“Informed, Empowered” a mural created by youth in Brooklyn in partnership with Groundswell. Banners read: “We Are Not Government Issued” and “Arm Yourself with the Knowledge to Think for Yourself”.

Critical Reflection Prompt 4: Why School? Chapters 1, 2, 5, 6, 12, & 13.

Ground yourself: In Why School Mike Rose writes:

“Reading and writing gave me skills to create with and act in the world.. . I was learning how to marshal evidence and frame an argument. . . Acquiring and using knowledge brings its own pleasures. . . All the foregoing helped me to develop a sense of myself as knowledgeable and capable of using what I know. This is a lovely and powerful quality — cognitive, emotional, and existential all in one. It has to do with identity and agency, with how we define ourselves, not only in matters academic but also in the way we interact with others and with institutions.” (38–40)

First, think about your “unfolding narrative” book. In what ways has your own identity — your relationship to place, to institutions and people that are part of those places — been shaped by education, by schools you have attended, teachers you have had? What does Mike Rose say that resonates or not with the ways in which your education has or has not helped you develop/express your sense of self in the world? (You don’t need to write about this. Just think about it to ground yourself in some of the ideas you will be writing about below.)

Guiding question: What is the relationship between education and democracy?

Here is a bit of a road map, to help you think about ways in which Rose addresses this question:

Throughout this text, Mike Rose provides many examples and illustrations of the ways in which equitable and meaningful public education is central to a thriving democracy. He outlines many current factors — policy, standards, dichotomizing intellectual and vocational learning, and privileging specific ways of learning and cognitive skills over others — that have impacted and caused huge inequities in public education.

He writes: “As an ideal [emphasis added], democracy assumes the capacity of the common person to learn, to think independently, to decide thoughtfully”(96). Yet, our own educational system, accompanying attitudes, and values regarding different kinds of intelligence and skills have become narrowed by standards that don’t account for multiple ways of knowing which are at the heart of the “democratic imagination”(97).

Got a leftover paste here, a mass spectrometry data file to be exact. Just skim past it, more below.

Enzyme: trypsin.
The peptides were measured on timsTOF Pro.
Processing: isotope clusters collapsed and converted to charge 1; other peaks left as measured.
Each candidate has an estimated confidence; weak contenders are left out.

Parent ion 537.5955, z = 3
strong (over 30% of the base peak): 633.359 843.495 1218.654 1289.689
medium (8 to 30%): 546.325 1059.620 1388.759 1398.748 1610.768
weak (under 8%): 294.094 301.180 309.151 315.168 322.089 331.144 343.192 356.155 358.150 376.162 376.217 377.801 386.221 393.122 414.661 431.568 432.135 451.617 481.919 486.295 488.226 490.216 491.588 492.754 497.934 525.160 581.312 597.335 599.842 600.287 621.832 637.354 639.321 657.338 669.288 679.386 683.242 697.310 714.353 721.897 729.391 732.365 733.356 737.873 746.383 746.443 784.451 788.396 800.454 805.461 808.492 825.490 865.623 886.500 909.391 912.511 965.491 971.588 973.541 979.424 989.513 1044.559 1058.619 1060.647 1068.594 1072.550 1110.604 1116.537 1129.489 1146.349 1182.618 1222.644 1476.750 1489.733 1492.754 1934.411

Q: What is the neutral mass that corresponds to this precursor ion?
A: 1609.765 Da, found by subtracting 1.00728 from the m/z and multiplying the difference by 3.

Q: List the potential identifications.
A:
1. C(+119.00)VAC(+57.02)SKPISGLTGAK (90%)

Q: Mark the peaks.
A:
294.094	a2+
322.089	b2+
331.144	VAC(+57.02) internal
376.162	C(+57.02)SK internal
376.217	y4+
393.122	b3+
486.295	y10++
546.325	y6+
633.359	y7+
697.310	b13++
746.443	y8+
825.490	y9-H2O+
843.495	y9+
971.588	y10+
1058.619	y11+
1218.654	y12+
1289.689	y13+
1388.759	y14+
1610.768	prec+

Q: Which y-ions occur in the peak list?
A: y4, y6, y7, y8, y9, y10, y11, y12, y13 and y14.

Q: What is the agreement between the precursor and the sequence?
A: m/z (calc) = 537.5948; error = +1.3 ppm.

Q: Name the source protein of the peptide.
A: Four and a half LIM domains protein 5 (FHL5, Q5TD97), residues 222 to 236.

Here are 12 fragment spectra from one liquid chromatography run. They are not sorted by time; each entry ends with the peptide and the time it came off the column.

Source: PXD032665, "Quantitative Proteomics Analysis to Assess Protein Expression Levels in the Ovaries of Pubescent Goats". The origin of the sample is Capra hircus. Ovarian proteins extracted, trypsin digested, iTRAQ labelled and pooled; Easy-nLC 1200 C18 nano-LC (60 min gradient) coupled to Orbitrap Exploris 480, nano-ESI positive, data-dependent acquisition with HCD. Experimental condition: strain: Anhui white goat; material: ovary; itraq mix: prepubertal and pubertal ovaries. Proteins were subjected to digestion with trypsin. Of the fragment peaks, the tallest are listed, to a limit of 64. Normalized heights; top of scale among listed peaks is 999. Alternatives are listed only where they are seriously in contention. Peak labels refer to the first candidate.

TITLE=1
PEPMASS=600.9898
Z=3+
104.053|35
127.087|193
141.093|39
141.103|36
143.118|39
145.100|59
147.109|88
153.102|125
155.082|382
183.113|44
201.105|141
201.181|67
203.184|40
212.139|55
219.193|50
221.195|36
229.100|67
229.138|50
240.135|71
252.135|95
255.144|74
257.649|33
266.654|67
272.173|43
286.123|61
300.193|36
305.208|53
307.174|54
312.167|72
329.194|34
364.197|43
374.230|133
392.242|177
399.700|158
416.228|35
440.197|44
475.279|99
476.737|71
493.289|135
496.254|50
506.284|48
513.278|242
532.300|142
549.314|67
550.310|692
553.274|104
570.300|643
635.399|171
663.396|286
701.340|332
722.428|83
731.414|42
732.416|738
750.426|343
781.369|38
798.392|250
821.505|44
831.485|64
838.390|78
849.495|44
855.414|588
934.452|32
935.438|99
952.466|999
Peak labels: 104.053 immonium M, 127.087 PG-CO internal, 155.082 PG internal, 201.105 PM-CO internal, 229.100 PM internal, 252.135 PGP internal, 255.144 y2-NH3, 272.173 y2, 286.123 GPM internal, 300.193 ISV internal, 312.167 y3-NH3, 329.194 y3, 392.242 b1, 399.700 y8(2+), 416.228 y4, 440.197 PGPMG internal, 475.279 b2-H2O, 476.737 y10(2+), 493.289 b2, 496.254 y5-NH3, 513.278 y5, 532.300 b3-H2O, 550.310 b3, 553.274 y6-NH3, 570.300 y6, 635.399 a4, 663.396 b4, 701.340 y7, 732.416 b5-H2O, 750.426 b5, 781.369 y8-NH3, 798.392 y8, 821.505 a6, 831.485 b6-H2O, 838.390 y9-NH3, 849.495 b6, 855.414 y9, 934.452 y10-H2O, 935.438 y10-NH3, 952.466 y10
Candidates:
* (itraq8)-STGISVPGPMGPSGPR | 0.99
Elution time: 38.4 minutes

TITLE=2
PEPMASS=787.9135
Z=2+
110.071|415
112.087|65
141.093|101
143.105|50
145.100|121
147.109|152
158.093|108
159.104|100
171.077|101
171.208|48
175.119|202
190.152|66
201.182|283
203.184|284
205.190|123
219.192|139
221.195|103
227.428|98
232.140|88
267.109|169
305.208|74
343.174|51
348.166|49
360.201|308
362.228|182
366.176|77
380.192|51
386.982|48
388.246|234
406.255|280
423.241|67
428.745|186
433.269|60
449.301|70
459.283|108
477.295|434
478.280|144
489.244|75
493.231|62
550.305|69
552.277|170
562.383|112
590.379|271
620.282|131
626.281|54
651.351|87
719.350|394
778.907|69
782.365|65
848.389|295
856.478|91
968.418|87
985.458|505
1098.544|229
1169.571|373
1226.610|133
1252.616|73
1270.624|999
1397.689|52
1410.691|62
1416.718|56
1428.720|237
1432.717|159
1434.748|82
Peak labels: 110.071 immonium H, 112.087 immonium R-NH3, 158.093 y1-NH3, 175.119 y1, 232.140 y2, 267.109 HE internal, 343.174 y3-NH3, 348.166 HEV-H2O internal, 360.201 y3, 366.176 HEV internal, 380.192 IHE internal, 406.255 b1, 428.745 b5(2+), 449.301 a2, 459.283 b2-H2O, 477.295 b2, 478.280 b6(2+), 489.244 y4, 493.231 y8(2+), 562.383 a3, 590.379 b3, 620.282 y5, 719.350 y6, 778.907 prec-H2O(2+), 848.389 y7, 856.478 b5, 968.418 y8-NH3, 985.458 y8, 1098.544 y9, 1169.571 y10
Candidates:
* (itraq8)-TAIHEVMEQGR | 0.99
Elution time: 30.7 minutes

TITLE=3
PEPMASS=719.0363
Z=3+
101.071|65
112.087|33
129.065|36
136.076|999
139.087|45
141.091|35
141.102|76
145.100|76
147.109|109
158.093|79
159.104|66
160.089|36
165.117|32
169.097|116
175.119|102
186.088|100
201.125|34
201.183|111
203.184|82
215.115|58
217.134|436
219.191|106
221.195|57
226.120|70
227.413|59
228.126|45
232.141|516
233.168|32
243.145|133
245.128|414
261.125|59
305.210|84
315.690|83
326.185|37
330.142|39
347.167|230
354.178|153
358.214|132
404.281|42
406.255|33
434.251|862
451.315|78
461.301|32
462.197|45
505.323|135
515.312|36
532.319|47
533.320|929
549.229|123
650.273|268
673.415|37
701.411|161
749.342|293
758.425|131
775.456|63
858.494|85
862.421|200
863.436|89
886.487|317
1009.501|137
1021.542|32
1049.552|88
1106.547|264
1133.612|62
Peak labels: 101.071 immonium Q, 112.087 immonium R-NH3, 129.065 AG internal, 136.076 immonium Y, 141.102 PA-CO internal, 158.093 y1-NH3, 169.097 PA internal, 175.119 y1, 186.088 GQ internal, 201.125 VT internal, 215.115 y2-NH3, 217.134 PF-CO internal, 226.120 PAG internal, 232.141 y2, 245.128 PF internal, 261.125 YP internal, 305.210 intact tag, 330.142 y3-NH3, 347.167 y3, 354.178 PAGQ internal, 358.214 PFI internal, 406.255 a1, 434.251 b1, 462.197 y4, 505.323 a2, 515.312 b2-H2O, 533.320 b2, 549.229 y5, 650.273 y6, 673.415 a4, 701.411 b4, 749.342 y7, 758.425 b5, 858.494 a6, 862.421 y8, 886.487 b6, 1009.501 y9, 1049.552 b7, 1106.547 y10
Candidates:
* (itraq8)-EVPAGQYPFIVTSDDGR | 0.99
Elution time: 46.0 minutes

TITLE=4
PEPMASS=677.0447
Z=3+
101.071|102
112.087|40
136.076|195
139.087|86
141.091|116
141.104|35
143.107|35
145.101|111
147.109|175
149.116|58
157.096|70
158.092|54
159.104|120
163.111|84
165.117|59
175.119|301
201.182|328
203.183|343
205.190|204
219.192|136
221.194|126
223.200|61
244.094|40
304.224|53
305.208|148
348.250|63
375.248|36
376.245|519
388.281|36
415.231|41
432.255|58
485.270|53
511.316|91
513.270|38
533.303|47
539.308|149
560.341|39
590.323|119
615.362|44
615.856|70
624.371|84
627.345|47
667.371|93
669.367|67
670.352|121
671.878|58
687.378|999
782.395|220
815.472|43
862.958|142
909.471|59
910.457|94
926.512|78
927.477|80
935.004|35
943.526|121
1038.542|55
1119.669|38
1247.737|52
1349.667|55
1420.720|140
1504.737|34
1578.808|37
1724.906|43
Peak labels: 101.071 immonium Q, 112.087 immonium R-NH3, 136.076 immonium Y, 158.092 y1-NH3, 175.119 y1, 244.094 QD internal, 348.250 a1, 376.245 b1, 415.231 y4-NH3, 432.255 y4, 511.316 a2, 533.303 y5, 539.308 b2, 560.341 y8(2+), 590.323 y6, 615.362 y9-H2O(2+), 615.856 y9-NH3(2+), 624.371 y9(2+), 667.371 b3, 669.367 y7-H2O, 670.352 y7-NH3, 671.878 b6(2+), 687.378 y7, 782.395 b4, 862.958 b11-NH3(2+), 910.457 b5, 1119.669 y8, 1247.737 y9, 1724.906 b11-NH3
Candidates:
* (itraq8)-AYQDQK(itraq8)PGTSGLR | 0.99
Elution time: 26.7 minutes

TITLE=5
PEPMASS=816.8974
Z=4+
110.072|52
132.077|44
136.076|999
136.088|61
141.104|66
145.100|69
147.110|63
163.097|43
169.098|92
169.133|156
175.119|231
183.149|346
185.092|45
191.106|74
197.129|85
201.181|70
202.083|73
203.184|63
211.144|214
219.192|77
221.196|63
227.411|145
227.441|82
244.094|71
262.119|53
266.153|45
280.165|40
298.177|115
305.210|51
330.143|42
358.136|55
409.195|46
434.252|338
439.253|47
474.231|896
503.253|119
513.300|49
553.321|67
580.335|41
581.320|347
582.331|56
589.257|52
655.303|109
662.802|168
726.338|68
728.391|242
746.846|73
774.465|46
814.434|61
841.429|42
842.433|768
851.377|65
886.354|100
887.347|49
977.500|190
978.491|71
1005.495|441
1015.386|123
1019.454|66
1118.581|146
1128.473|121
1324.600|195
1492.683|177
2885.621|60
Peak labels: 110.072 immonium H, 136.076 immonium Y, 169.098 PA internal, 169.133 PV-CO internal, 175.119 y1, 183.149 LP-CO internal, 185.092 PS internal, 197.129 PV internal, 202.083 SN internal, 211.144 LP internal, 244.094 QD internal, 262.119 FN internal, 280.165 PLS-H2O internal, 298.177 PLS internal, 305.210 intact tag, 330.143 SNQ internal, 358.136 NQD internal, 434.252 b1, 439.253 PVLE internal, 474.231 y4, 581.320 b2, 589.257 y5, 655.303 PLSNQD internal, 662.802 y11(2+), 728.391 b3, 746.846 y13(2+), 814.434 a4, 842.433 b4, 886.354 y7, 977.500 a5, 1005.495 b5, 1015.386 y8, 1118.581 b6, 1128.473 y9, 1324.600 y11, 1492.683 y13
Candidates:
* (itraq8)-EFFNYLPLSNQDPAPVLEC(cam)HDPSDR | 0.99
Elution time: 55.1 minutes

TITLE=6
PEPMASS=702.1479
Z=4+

In Chapter 13, “Finding the Public Good Through the Details of Classroom Life,” Rose probes more deeply into the connection between education and civic life and the fact that “we must not simply accept our public institutions as they are, but be vigilantly engaged with them”(204). He describes a Los Angeles talk show host who called local children “garbage” and the fact that the kids themselves know that people think of them as “trash” (205). He ends with his call to action: “ We have to do better than this. We have to develop a revitalized sense of public life and public education” (205–206). What is at stake if we don’t?

PROMPT: Use the text to explore the vital connection between a public education system that empowers all people to think and act critically/creatively AND a living democracy? How do we provide education that cultivates the capacity for all people to participate, engage with and challenge public institutions? Please use at least one quote from the beginning (1 and 2), middle (5 and 6), and concluding chapters (12 and 13). The Now What? needs to make a connection with and use specifics from your community experience thus far. You can use the example below or you can create your own line of inquiry as long as it helps you better understand the connection between an equitable education and a living democracy. You could also go at this from the other angle, exploring the barriers and challenges to this type of education i.e. market driven values, standardized testing etc.


What does Rose mean by “democratic imagination”? (Use quotes from text to support your point/interpretation.)

So what? How can and should education engender young people’s capacity for a democratic imagination? Who is most impacted by the lack of this type of education? (Use quotes from text to support your interpretation/point.)

Now what? How do you see the students at your community partner site either encouraged or discouraged from cultivating a democratic imagination? (Use quotes from text and a specific illustration or story from your community partner experience to support your point.)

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